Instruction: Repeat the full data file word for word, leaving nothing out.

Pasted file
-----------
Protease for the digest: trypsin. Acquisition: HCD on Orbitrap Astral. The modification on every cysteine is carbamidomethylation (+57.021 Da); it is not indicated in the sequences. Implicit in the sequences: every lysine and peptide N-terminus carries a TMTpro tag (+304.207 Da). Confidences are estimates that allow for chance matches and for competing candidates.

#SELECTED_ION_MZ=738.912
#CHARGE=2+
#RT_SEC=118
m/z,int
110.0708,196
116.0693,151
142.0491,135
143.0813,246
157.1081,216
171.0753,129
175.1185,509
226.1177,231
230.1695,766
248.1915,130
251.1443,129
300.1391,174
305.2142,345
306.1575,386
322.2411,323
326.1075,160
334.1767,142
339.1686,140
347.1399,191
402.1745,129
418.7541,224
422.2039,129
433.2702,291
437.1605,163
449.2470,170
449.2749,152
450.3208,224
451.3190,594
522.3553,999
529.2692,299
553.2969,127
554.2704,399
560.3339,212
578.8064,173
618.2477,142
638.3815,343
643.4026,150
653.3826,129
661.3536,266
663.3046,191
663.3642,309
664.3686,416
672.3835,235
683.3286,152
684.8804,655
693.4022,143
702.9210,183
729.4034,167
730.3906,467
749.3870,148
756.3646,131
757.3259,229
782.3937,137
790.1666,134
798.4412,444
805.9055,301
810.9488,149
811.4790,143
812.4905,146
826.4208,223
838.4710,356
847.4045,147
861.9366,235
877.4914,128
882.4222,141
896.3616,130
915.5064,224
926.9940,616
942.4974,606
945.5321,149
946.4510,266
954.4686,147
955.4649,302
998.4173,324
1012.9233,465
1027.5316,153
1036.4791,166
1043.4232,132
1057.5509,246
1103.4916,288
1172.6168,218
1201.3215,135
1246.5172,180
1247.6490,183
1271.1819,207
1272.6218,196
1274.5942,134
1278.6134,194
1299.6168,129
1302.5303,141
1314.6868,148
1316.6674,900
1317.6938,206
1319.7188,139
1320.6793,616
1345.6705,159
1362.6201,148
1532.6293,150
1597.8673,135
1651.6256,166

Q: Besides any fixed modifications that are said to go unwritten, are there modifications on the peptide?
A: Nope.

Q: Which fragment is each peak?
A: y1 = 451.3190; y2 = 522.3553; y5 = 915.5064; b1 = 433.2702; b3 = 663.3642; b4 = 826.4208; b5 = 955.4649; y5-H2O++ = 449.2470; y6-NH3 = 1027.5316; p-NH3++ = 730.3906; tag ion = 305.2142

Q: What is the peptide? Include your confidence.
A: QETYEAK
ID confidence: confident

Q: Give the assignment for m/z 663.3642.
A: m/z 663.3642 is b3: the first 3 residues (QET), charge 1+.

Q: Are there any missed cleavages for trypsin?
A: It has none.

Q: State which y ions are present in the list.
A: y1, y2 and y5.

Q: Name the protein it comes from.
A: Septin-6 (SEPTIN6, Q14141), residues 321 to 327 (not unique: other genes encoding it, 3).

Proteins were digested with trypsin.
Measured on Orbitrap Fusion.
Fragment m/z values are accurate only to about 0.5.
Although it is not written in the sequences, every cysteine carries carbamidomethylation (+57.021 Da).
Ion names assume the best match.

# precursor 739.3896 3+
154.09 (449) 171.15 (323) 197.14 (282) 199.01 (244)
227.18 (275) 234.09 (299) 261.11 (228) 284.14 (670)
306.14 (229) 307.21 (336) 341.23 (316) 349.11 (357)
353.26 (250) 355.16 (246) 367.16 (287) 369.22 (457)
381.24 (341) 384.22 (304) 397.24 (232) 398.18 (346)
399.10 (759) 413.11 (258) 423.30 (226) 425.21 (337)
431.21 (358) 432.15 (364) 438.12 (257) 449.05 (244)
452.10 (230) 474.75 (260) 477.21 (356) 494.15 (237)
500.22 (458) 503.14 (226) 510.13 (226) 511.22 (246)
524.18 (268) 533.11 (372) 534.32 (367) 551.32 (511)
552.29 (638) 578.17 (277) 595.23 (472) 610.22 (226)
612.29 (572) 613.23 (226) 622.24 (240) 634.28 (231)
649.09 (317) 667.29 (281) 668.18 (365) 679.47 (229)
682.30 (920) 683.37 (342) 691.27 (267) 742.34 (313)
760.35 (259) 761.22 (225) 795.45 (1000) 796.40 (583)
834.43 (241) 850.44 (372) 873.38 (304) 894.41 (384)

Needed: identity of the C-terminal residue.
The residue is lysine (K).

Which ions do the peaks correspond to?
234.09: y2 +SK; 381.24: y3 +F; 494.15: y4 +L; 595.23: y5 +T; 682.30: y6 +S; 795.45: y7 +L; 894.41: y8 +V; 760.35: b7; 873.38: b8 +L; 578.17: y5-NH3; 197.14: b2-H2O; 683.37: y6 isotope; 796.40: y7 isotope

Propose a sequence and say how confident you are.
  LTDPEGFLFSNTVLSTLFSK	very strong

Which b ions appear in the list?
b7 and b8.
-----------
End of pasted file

Protease for the digest: trypsin. Acquisition: HCD on Orbitrap Astral. The modification on every cysteine is carbamidomethylation (+57.021 Da); it is not indicated in the sequences. Implicit in the sequences: every lysine and peptide N-terminus carries a TMTpro tag (+304.207 Da). Confidences are estimates that allow for chance matches and for competing candidates.

#SELECTED_ION_MZ=738.912
#CHARGE=2+
#RT_SEC=118
m/z,int
110.0708,196
116.0693,151
142.0491,135
143.0813,246
157.1081,216
171.0753,129
175.1185,509
226.1177,231
230.1695,766
248.1915,130
251.1443,129
300.1391,174
305.2142,345
306.1575,386
322.2411,323
326.1075,160
334.1767,142
339.1686,140
347.1399,191
402.1745,129
418.7541,224
422.2039,129
433.2702,291
437.1605,163
449.2470,170
449.2749,152
450.3208,224
451.3190,594
522.3553,999
529.2692,299
553.2969,127
554.2704,399
560.3339,212
578.8064,173
618.2477,142
638.3815,343
643.4026,150
653.3826,129
661.3536,266
663.3046,191
663.3642,309
664.3686,416
672.3835,235
683.3286,152
684.8804,655
693.4022,143
702.9210,183
729.4034,167
730.3906,467
749.3870,148
756.3646,131
757.3259,229
782.3937,137
790.1666,134
798.4412,444
805.9055,301
810.9488,149
811.4790,143
812.4905,146
826.4208,223
838.4710,356
847.4045,147
861.9366,235
877.4914,128
882.4222,141
896.3616,130
915.5064,224
926.9940,616
942.4974,606
945.5321,149
946.4510,266
954.4686,147
955.4649,302
998.4173,324
1012.9233,465
1027.5316,153
1036.4791,166
1043.4232,132
1057.5509,246
1103.4916,288
1172.6168,218
1201.3215,135
1246.5172,180
1247.6490,183
1271.1819,207
1272.6218,196
1274.5942,134
1278.6134,194
1299.6168,129
1302.5303,141
1314.6868,148
1316.6674,900
1317.6938,206
1319.7188,139
1320.6793,616
1345.6705,159
1362.6201,148
1532.6293,150
1597.8673,135
1651.6256,166

Q: Besides any fixed modifications that are said to go unwritten, are there modifications on the peptide?
A: Nope.

Q: Which fragment is each peak?
A: y1 = 451.3190; y2 = 522.3553; y5 = 915.5064; b1 = 433.2702; b3 = 663.3642; b4 = 826.4208; b5 = 955.4649; y5-H2O++ = 449.2470; y6-NH3 = 1027.5316; p-NH3++ = 730.3906; tag ion = 305.2142

Q: What is the peptide? Include your confidence.
A: QETYEAK
ID confidence: confident

Q: Give the assignment for m/z 663.3642.
A: m/z 663.3642 is b3: the first 3 residues (QET), charge 1+.

Q: Are there any missed cleavages for trypsin?
A: It has none.

Q: State which y ions are present in the list.
A: y1, y2 and y5.

Q: Name the protein it comes from.
A: Septin-6 (SEPTIN6, Q14141), residues 321 to 327 (not unique: other genes encoding it, 3).

Proteins were digested with trypsin.
Measured on Orbitrap Fusion.
Fragment m/z values are accurate only to about 0.5.
Although it is not written in the sequences, every cysteine carries carbamidomethylation (+57.021 Da).
Ion names assume the best match.

# precursor 739.3896 3+
154.09 (449) 171.15 (323) 197.14 (282) 199.01 (244)
227.18 (275) 234.09 (299) 261.11 (228) 284.14 (670)
306.14 (229) 307.21 (336) 341.23 (316) 349.11 (357)
353.26 (250) 355.16 (246) 367.16 (287) 369.22 (457)
381.24 (341) 384.22 (304) 397.24 (232) 398.18 (346)
399.10 (759) 413.11 (258) 423.30 (226) 425.21 (337)
431.21 (358) 432.15 (364) 438.12 (257) 449.05 (244)
452.10 (230) 474.75 (260) 477.21 (356) 494.15 (237)
500.22 (458) 503.14 (226) 510.13 (226) 511.22 (246)
524.18 (268) 533.11 (372) 534.32 (367) 551.32 (511)
552.29 (638) 578.17 (277) 595.23 (472) 610.22 (226)
612.29 (572) 613.23 (226) 622.24 (240) 634.28 (231)
649.09 (317) 667.29 (281) 668.18 (365) 679.47 (229)
682.30 (920) 683.37 (342) 691.27 (267) 742.34 (313)
760.35 (259) 761.22 (225) 795.45 (1000) 796.40 (583)
834.43 (241) 850.44 (372) 873.38 (304) 894.41 (384)

Needed: identity of the C-terminal residue.
The residue is lysine (K).

Which ions do the peaks correspond to?
234.09: y2 +SK; 381.24: y3 +F; 494.15: y4 +L; 595.23: y5 +T; 682.30: y6 +S; 795.45: y7 +L; 894.41: y8 +V; 760.35: b7; 873.38: b8 +L; 578.17: y5-NH3; 197.14: b2-H2O; 683.37: y6 isotope; 796.40: y7 isotope

Propose a sequence and say how confident you are.
  LTDPEGFLFSNTVLSTLFSK	very strong

Which b ions appear in the list?
b7 and b8.